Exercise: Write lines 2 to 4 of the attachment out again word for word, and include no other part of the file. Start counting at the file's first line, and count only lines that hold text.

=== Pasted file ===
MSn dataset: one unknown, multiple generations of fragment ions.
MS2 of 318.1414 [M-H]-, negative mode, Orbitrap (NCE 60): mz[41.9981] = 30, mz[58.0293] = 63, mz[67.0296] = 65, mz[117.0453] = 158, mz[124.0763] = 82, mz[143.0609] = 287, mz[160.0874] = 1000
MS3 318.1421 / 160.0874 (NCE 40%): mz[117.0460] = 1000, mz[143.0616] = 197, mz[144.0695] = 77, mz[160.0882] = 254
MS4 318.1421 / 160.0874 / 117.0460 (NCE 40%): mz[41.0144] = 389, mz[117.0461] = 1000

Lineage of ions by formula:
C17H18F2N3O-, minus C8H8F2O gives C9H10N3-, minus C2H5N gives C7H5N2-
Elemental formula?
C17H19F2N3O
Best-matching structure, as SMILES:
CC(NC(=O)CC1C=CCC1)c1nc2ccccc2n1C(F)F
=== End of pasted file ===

MS2 of 318.1414 [M-H]-, negative mode, Orbitrap (NCE 60): mz[41.9981] = 30, mz[58.0293] = 63, mz[67.0296] = 65, mz[117.0453] = 158, mz[124.0763] = 82, mz[143.0609] = 287, mz[160.0874] = 1000
MS3 318.1421 / 160.0874 (NCE 40%): mz[117.0460] = 1000, mz[143.0616] = 197, mz[144.0695] = 77, mz[160.0882] = 254
MS4 318.1421 / 160.0874 / 117.0460 (NCE 40%): mz[41.0144] = 389, mz[117.0461] = 1000